Although ALTHOUGH agranulocytosis occurs in approximately 1% of patients treated with some antithyroid drugs, notably methylthiouracil, propylthiouracil, and methimazol, the association of bone marrow aplasia with their use appears to be extremely rare.1 An occasional case of aplastic anemia has been reported following methylthiouracil2 and methimazol (Tapazole) therapy.3 The following represents the first report of bone marrow aplasia and pancytopenia following therapy with propylthiouracil.
Report of a Case
A 53-year-old white housewife was first admitted to Jackson Memorial Hospital on March 17, 1966, with complaints of tiredness, weakness, nervousness, palpitation, and weight loss of 15 months' duration. Physical examination revealed blood pressure, 130/70 mm Hg; pulse rate, 100 beats per minute and irregular; respiration, 16/min; and temperature 98.6 F (37 C). The patient had a questionable lid lag, moderate diffuse thyroid enlargement, an irregular cardiac rhythm, and mild ankle edema.Laboratory data included hemoglobin level, 15 gm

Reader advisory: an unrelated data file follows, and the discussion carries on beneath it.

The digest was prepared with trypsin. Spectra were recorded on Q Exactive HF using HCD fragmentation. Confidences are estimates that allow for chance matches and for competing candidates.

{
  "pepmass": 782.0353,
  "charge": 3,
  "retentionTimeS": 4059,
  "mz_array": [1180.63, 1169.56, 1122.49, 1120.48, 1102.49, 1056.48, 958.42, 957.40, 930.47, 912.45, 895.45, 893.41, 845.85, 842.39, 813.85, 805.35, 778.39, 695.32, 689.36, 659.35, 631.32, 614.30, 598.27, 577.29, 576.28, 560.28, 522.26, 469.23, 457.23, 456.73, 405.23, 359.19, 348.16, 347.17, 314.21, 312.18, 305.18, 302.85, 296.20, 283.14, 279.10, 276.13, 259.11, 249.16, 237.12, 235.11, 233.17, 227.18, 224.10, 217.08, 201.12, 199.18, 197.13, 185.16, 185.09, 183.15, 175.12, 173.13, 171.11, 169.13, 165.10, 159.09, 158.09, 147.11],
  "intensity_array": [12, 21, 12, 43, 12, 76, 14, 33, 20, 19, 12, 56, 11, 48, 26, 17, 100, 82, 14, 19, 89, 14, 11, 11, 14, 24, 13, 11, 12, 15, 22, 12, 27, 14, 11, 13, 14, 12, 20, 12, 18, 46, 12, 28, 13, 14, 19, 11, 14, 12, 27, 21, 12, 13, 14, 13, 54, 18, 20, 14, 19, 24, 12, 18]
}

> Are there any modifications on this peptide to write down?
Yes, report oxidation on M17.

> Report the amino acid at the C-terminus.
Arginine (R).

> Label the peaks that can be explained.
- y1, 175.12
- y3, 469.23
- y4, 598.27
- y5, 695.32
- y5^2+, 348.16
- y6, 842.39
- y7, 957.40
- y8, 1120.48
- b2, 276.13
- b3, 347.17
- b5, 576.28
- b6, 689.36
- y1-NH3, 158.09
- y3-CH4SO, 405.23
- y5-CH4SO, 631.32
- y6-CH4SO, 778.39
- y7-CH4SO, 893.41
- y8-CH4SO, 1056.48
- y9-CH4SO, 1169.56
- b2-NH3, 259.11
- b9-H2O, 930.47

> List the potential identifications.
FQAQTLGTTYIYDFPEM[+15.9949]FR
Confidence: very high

Martelo OJ, Katims RB, Yunis AA. Bone Marrow Aplasia Following Propylthiouracil Therapy: Report of a Case With Complete Recovery. Arch Intern Med. 1967;120(5):587–590. doi:10.1001/archinte.1967.00300040071012
Customize your JAMA Network experience by selecting one or more topics from the list below.
Create a personal account or sign in to: